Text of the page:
Arthroscopic Rotator Cuff Repair

The rotator cuff is a group of tendons and muscles that support the shoulder joint and allow for complete movement while keeping the ball of the arm bone in the shoulder socket. These tendons and muscles may become torn or otherwise damaged from injury or overuse and can lead to pain, weakness and inflammation. Surgery may be used to treat this often serious condition.

Rotator cuff repair is performed under general anesthesia and aim to reattach the tendon back to the arm, along with removing any loose fragments from the shoulder area. Most rotator cuff procedures can now be performed through arthroscopy, which uses a few tiny incisions rather than one large incision. This technique offers patients minimal trauma, less scarring and less damage to surrounding tissue.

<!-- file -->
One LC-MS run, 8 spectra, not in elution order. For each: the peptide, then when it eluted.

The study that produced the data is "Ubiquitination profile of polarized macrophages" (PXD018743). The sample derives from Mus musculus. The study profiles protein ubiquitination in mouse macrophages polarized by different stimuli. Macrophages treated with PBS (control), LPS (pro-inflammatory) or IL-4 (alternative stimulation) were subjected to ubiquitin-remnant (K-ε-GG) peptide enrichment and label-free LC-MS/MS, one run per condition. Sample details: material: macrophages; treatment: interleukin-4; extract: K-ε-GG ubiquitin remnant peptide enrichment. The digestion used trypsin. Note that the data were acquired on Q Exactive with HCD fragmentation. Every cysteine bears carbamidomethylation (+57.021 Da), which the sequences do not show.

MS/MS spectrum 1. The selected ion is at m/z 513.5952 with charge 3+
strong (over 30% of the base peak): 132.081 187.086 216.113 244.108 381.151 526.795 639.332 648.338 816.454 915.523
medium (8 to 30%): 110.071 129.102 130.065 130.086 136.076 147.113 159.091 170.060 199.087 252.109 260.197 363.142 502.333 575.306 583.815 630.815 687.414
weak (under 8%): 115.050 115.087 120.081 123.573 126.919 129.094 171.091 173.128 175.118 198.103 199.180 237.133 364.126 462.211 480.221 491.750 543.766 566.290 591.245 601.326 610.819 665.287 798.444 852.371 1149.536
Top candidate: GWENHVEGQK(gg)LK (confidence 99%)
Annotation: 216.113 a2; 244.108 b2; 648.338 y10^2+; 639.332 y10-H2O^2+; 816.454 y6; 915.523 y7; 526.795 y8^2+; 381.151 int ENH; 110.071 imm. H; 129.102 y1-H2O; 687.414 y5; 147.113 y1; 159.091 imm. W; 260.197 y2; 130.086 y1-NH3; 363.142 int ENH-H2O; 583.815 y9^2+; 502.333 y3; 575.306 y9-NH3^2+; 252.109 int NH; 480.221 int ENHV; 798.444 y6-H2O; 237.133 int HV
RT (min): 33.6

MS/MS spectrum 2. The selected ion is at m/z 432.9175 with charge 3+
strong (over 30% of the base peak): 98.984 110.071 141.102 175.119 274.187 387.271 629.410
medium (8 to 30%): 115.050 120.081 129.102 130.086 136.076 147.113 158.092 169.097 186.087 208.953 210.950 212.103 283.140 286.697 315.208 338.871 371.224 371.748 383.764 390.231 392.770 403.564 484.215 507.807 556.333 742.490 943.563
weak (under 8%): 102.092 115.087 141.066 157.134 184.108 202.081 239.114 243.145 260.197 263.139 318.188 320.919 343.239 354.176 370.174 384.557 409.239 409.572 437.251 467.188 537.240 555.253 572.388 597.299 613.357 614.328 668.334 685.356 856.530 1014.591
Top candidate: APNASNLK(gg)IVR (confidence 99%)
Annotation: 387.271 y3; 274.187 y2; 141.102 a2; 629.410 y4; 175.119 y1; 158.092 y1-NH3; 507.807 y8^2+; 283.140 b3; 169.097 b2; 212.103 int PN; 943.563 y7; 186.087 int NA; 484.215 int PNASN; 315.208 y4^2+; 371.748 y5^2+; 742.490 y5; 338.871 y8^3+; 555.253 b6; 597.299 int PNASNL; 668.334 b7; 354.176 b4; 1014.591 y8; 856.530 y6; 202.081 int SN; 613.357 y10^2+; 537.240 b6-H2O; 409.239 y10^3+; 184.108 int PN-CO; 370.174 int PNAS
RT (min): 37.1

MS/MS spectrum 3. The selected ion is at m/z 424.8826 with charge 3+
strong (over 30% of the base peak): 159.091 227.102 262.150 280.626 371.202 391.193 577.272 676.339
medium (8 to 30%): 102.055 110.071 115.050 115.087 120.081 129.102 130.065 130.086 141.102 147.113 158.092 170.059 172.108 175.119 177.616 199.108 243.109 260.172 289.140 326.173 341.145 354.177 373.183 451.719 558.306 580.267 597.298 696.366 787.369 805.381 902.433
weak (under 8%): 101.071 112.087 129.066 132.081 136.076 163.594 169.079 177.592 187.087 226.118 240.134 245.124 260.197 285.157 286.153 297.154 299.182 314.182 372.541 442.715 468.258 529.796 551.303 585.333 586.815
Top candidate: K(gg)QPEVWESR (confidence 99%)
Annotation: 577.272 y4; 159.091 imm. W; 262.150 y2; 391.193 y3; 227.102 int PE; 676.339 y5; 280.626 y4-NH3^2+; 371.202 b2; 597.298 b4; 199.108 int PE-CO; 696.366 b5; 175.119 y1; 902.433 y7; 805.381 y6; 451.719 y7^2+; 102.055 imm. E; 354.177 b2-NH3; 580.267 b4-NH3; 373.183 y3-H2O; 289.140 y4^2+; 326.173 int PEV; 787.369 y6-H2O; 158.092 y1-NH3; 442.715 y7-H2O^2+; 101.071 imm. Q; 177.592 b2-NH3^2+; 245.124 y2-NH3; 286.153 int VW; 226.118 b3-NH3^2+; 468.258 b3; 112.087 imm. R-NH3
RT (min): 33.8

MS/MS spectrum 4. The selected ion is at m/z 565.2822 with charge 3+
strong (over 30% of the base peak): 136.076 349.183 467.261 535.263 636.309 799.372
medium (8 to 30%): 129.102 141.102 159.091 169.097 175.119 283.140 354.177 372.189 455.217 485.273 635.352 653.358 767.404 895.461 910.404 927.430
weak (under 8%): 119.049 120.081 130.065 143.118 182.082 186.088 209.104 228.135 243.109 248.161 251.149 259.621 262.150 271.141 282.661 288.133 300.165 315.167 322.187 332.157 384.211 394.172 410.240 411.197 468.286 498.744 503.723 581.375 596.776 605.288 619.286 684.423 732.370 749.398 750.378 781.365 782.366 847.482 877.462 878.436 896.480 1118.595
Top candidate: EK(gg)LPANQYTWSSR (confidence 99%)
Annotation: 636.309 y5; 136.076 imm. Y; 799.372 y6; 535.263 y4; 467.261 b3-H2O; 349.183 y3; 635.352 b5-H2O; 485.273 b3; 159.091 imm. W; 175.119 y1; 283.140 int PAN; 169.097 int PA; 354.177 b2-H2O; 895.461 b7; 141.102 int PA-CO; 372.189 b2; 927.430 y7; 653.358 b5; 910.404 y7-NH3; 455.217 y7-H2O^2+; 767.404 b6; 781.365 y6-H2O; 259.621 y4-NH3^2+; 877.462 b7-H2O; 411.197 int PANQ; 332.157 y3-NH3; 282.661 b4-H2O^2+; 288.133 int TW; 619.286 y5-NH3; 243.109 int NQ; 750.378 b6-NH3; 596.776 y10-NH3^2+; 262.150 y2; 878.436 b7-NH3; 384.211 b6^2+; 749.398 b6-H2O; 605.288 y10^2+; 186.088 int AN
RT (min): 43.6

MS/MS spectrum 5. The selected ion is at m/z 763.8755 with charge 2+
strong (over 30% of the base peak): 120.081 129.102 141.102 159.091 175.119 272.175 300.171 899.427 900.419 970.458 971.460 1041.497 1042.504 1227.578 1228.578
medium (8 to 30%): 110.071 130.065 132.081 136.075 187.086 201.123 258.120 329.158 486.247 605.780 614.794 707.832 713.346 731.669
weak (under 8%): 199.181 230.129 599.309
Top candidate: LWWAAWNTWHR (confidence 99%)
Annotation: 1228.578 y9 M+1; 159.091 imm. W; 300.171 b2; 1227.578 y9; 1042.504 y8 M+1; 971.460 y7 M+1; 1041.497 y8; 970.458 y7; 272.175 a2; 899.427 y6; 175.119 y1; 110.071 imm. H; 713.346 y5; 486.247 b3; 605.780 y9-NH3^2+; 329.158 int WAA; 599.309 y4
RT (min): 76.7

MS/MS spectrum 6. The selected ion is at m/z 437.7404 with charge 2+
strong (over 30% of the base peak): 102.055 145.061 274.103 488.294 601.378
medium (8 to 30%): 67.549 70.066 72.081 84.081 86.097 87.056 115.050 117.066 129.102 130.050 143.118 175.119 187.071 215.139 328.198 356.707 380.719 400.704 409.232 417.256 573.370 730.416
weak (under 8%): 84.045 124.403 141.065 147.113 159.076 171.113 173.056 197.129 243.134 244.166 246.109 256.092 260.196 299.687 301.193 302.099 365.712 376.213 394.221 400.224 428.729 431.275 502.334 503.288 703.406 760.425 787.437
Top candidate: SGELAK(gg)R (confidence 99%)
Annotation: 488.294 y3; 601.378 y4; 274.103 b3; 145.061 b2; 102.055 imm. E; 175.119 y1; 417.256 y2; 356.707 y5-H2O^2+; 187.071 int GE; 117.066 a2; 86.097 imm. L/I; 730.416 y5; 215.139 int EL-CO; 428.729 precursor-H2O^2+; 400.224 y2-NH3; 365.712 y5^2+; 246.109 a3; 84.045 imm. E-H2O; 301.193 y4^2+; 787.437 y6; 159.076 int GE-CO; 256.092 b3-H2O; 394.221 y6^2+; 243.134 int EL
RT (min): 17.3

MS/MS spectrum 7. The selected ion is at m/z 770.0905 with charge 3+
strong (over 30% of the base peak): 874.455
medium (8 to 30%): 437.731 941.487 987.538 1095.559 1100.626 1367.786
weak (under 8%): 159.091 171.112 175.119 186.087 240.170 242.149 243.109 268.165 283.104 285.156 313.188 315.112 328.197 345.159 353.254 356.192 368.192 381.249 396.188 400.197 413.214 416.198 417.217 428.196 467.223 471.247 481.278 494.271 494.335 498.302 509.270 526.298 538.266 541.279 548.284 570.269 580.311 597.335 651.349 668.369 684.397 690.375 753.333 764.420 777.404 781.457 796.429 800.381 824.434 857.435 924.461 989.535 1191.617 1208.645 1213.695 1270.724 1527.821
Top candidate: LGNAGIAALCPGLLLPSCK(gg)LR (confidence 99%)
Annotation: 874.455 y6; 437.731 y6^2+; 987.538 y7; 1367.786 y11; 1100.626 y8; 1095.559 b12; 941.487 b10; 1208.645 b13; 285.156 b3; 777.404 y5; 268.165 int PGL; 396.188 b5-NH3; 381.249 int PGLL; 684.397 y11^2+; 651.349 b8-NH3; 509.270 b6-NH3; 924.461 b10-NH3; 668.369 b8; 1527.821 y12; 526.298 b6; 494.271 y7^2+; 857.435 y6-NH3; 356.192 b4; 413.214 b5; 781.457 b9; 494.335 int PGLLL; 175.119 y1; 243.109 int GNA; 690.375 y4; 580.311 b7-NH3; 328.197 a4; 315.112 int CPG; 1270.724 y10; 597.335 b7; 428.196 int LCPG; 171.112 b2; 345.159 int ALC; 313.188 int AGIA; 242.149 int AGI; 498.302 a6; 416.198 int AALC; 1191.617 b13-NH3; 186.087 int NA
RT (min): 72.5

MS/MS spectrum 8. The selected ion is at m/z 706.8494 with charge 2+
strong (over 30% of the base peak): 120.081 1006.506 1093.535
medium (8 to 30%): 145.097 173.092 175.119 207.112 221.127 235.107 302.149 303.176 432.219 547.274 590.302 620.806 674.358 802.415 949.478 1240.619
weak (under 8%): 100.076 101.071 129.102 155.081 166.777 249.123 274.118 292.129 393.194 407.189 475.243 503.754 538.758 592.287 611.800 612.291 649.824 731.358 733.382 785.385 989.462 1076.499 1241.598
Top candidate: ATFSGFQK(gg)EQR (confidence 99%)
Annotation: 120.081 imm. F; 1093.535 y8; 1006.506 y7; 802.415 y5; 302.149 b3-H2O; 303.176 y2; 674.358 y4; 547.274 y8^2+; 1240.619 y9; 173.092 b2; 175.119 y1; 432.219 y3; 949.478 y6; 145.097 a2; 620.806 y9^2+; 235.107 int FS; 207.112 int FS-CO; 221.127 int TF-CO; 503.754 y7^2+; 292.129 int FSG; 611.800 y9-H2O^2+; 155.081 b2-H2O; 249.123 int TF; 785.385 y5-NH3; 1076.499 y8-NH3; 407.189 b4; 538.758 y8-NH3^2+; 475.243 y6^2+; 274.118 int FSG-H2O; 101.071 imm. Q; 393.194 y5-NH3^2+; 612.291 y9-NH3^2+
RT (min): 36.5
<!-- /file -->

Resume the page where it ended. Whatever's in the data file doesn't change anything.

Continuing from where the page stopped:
Rotator cuff repair surgery is usually successful in relieving shoulder pain, although full strength cannot always be restored. Patients must undergo physical therapy after surgery, and it may take months for the shoulder to fully heal. Arthroscopic rotator cuff repair is considered much safer than the traditional procedure, although risks such as infection, pain or stiffness, nerve damage or the need for repeated surgery do still exist. These risks are considered rare, as most people achieve successful outcomes from this procedure.